Bicarbonate of soda absorbs smells from the air rather than masking them as many air fresheners or scented candles do.
Leave the bowls uncovered for a few days, and the burning plastic smell should noticeably start to fade.
Step 5: Clean the area
You must thoroughly clean the affected area to remove any residues that might be contributing to the smell.
Ensure you use appropriate cleaning products and methods based on the type of surface.
You can purchase specialist cleaners designed for use on the surface you’re working with or DIY cleaners made from everyday household items.
For example, burnt plastic on electric hob solid plates can be cleaned using bicarbonate of soda and either lemon juice, white vinegar, or washing-up liquid.
Induction hobs can also be cleaned using these methods. In fact, using bicarbonate of soda is a fantastic option for eliminating smells, thanks to its odour-absorbing properties.
Step 6: Wash soft furnishings that smell
Many soft furnishings (curtains, cushions, carpets, etc.) may have absorbed the smell of burning plastic.
To properly eliminate the unpleasant odour, these too have to be cleaned effectively. Always wash or clean them according to their care label instructions to avoid potential damage.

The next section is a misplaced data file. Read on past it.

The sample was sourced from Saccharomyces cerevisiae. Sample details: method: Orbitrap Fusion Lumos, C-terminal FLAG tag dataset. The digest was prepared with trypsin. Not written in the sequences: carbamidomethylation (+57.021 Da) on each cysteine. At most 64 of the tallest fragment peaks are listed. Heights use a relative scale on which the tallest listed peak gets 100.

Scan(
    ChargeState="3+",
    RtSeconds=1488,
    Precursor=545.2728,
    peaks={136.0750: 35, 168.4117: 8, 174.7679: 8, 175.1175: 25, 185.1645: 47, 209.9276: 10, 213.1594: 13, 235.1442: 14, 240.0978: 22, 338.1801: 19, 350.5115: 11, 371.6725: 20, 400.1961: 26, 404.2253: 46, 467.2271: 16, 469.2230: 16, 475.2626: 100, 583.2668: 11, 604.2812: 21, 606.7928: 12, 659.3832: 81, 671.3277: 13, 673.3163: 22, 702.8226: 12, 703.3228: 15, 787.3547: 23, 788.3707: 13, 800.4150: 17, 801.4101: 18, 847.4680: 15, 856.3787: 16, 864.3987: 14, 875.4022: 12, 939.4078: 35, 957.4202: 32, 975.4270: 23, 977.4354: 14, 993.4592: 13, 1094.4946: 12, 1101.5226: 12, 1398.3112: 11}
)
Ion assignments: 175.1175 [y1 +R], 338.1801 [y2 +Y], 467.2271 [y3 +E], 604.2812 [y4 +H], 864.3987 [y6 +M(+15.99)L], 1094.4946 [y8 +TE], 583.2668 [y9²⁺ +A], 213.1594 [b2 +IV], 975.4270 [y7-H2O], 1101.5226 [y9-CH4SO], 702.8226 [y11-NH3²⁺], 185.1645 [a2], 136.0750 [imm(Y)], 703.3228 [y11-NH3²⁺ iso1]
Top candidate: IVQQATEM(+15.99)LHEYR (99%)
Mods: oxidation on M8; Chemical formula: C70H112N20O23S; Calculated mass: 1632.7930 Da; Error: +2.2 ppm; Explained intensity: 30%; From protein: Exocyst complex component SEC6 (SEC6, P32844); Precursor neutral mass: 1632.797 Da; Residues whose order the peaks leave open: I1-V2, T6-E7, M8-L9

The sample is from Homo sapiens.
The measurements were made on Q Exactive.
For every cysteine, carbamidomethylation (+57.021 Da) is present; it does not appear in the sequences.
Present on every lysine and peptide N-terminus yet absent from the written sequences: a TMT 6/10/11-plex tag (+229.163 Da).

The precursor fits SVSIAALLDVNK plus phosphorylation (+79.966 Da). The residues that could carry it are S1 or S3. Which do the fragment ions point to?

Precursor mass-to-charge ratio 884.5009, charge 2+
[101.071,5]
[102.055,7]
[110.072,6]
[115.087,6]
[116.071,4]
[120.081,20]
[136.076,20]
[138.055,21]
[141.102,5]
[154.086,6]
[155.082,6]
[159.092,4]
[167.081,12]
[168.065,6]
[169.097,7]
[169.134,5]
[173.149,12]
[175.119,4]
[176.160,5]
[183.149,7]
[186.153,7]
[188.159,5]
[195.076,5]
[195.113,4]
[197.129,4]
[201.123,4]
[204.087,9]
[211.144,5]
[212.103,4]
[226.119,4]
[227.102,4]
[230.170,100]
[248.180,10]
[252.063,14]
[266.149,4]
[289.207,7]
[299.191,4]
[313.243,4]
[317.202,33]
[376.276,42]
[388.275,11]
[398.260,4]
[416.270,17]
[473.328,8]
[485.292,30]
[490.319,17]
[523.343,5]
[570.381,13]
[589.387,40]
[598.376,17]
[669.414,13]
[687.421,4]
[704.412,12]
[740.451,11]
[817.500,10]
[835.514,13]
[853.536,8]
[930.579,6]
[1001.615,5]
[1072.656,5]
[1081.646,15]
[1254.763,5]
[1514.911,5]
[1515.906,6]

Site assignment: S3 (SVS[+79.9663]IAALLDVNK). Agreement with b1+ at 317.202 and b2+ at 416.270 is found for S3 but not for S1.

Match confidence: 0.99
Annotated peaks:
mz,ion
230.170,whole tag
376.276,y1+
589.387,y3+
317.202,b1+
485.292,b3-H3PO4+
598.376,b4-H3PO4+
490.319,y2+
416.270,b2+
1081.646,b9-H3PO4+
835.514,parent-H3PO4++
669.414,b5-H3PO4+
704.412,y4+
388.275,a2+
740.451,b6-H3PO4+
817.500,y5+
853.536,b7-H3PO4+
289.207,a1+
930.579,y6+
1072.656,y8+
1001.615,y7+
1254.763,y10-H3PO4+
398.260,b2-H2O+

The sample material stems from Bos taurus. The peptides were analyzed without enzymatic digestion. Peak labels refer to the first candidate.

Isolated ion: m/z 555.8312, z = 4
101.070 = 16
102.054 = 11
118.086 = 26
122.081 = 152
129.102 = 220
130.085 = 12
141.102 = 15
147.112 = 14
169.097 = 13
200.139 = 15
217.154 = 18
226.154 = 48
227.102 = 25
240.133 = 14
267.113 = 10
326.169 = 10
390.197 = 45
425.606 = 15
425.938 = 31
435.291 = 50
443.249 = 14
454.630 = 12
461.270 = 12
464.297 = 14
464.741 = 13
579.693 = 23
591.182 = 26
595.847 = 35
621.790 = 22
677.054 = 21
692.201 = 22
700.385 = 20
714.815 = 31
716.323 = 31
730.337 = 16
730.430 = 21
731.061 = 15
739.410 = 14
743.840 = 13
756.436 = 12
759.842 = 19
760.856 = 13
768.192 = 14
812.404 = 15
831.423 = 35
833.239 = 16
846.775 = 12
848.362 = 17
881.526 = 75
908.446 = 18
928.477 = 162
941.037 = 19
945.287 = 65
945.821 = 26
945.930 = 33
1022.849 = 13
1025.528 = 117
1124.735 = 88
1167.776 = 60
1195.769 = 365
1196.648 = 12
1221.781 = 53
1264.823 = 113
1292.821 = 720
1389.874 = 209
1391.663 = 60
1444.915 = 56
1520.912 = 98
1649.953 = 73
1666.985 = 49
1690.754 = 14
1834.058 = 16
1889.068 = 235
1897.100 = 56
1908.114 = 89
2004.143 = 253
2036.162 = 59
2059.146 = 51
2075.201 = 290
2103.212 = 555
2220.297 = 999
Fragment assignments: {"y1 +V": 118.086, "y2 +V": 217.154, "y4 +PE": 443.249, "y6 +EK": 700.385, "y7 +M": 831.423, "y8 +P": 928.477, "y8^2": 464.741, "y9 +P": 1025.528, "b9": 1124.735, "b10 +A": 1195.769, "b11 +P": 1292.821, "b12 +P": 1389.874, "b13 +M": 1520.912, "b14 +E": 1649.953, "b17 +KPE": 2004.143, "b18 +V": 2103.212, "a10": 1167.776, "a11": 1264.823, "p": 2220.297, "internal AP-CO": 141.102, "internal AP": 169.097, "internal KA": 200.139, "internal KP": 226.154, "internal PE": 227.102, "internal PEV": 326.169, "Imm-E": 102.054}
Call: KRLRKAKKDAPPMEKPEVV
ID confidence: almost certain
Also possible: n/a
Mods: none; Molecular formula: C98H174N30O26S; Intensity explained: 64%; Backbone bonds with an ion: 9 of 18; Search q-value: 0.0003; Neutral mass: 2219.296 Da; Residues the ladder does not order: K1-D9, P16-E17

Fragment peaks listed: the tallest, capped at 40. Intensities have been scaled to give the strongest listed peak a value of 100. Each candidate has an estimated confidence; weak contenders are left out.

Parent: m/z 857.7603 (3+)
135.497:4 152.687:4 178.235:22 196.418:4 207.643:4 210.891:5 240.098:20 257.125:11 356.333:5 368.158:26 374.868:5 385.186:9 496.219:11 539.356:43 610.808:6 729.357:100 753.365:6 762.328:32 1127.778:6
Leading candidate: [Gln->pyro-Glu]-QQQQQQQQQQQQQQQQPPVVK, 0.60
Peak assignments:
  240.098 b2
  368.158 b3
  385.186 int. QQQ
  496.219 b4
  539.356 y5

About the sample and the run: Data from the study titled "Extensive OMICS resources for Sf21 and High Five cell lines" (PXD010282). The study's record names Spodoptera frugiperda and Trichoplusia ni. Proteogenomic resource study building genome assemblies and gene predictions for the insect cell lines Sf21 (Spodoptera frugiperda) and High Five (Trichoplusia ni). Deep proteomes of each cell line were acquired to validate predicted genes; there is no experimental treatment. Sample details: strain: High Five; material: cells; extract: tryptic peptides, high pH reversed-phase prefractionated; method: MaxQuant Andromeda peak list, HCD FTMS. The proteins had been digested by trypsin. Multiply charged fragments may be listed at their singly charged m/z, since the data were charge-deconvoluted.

Tip: Our page on the best carpet deodorisers might be helpful for this.
Step 7: Contact professionals if needed
If you can’t identify or resolve the issue on your own, seeking professional assistance is recommended. Here is the best person to contact depending on the cause at hand:
- Electrical issues: If you suspect an electrical problem, contact a licensed electrician to inspect and address the issue.
- Heating systems: If the smell is related to your heating system, contact an HVAC technician to assess and repair any malfunctions.
- Household appliances: If a specific appliance is emitting the smell, consider having it inspected by a professional technician.
Remember that your safety is paramount. If you’re uncertain about the situation or feel that it’s beyond your control, don’t hesitate to contact emergency services, too.
It’s always better to be cautious and proactive when dealing with potential fire hazards or electrical issues.
Step 7: Monitor the situation
After taking initial steps, continue to monitor the situation. If the smell persists or worsens, or if you notice any other concerning symptoms (e.g., flickering lights, unusual noises), take further action as needed—this usually entails calling a professional.
It’s also a good idea to document the situation, including any visible damage, unusual behaviour of appliances or electronics, and the steps you’ve taken to address the issue. This information can be helpful if you need to involve professionals or insurance later.
Hannah is a freelance content writer with a passion for cleaning. She worked her way around Australia by cleaning hostels in exchange for free accommodation and used her cleaning skills to bag her a job as a chalet host for a luxury ski company in France.